Use a complement in real life  The number of ways to give messages to the 5 people is 500 5. The number of ways to give different messages to 5 people is 500  499  498  497  496.  So, the probability that at least 2 of the 5 people have the same message is: P(at least 2 are the same) = 1 – P(none are the same

Practice  Find P(A’) P(A) = 0.45 P(A) = ¼ P(A) = 1 P(A) = 0.03

Practice Answers  P(A’) = 0.55  P(A’) = 3/4  P(A’) = 0  P(A’) = 0.97

Independent Events  Two events are independent if the occurrence of one has no effect on the occurrence of the other.  For instance, if a coin is tossed twice, the outcome of the first toss (heads or tails) has no effect on the outcome of the second toss.

Probability of Independent Events  If A and B are independent events, then the probability that both A and B occur is: P(A and B) = P(A)  P(B)  More generally, the probability that n independent events occur is the product of the n probabilities of the individual events.

Probability of Independent Events  For a fundraiser, a class sells 150 raffle tickets for a mall gift certificate and 200 raffle tickets for a booklet of movie passes. You buy 5 raffle tickets for each prize.  What is the probability that you win both prizes?

Probability of Independent Events  Let events A and B be getting the winning ticket for the gift certificate and movie passes, respectively. The events are independent. So, the probability is: P(A and B) = P(A)  P(B) =

Find the probability of 3 independent events  In a BMX meet, each heat consists of 8 competitors who are randomly assigned lanes from 1 to 8.  What is the probability that a racer will draw lane 8 in the 3 heats in which the racer participates?

Find the probability of 3 independent events  Let events A, B, and C be drawing lane 8 in the first, second, and third heats, respectively. The 3 events are independent. So, the probability is: P(A and B and C) = P(A)  P(B)  P(C)

Use a complement to find a probability  While you are riding to school, your portable CD player randomly plays 4 different songs from a CD with 16 songs on it.  What is the probability that you will hear your favorite song on the CD at least once during the week (5 days)?

Use a complement to find a probability  For one day, the probability of not hearing you favorite song is: P(not hearing song) =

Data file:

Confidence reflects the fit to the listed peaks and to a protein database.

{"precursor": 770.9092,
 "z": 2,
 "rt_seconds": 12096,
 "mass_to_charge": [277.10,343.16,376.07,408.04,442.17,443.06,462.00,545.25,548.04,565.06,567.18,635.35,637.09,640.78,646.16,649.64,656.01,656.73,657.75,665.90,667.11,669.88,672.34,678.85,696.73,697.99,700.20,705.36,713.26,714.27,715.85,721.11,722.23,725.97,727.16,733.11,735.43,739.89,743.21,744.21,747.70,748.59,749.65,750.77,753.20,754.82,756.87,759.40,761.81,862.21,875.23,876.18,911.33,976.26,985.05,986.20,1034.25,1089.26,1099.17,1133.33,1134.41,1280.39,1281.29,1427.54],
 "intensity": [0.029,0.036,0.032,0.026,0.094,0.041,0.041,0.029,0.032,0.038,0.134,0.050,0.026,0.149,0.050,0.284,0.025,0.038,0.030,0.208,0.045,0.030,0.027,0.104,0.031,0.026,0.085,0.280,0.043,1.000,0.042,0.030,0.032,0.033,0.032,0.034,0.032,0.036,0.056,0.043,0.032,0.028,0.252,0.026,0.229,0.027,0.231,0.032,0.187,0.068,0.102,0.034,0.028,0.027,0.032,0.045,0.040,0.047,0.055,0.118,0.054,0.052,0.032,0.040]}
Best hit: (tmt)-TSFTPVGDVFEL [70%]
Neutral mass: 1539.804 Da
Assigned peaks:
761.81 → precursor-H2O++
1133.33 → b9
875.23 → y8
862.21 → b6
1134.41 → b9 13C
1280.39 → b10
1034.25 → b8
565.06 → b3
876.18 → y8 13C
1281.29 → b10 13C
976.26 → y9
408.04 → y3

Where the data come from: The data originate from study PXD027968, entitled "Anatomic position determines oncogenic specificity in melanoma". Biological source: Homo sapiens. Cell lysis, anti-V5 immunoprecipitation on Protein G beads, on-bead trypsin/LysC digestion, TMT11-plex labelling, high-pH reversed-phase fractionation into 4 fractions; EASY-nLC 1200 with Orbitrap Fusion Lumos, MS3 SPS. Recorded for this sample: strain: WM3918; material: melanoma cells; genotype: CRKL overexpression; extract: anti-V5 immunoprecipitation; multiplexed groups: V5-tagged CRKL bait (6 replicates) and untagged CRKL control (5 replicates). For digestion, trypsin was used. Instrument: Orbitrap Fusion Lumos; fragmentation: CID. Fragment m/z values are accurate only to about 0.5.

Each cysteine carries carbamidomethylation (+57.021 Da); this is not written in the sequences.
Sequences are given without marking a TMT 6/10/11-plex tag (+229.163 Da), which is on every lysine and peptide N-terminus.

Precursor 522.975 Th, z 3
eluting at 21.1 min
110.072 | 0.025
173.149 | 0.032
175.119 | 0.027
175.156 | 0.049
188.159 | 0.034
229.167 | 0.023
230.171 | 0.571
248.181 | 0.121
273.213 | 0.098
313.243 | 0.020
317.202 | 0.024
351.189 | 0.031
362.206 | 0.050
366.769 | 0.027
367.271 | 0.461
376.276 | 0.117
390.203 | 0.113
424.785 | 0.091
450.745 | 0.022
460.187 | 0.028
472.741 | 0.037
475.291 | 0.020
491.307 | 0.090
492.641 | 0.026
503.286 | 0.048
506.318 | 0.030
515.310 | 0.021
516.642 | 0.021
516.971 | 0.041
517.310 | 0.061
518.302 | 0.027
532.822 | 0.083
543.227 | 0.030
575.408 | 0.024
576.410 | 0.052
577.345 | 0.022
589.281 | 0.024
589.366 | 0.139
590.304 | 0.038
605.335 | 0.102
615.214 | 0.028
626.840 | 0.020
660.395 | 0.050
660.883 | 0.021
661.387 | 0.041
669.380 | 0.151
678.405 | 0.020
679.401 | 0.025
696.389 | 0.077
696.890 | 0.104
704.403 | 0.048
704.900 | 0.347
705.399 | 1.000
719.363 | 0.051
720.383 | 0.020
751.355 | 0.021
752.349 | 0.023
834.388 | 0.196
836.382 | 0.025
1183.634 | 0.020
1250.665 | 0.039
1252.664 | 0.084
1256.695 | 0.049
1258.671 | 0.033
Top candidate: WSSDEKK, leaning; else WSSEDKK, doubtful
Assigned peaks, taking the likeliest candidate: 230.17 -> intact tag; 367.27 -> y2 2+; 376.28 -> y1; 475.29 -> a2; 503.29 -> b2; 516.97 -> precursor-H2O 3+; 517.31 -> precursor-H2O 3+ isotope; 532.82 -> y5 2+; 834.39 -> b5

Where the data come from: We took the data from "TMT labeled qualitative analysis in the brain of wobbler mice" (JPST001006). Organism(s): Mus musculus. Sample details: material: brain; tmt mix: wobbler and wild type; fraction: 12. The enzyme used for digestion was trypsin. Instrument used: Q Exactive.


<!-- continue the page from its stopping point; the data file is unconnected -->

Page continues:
Use a complement to find a probability  Hearing or not hearing your favorite song on Monday, on Tuesday, and so on are independent events. So, the probability of hearing the song at least once is: P(hearing song) = 1 – [P(not hearing song)] 5 =

Dependent Events  Two events are A and B are dependent events if the occurrence of one affects the occurrence of the other.  The probability that B will occur given that A has occurred is called the conditional probability of B given A and is written as P(B|A).

Probability of Dependent Events  If A and B are dependent events, then the probability that both A and B occur is: P(A and B) = P(A)  P (B|A)

Find a conditional probability  The table shows the numbers of tropical cyclones that formed during the hurricane seasons from 1988 to 2004.  Use the table on the next slide to estimate: The probability that a future tropical cyclone is a hurricane The probability that a future tropical cyclone in the Northern Hemisphere is a hurricane.

Find a conditional probability Type of Tropical Cyclone Northern Hemisphere Southern Hemisphere Tropical depression19918 Tropical storm398200 Hurricane545215 P(hurricane) = # of hurricanes Total # of cyclones P(hurricane | Northern Hemisphere) = # of hurricanes in Northern Hemisphere Total # of cyclones in Northern Hemisphere

Comparing independent and dependent events  You randomly select two cards from a standard deck of 52 cards.  What is the probability that the first card is not a heart and the second card is a heart? Find the probability first WITH REPLACEMENT, then WITHOUT REPLACEMENT.

Comparing independent and dependent events  Let A be “the first card is not a heart” and B be “the second card is a heart”.  If you replace the first card before selecting the second card, then A and B are independent events.  So, the probability is: P(A and B) = P(A)  P(B)

Comparing independent and dependent events  If you do not replace the first card before selecting the second card, the A and B are dependent events.  So, the probability is: P(A and B) = P(A)  P (B|A)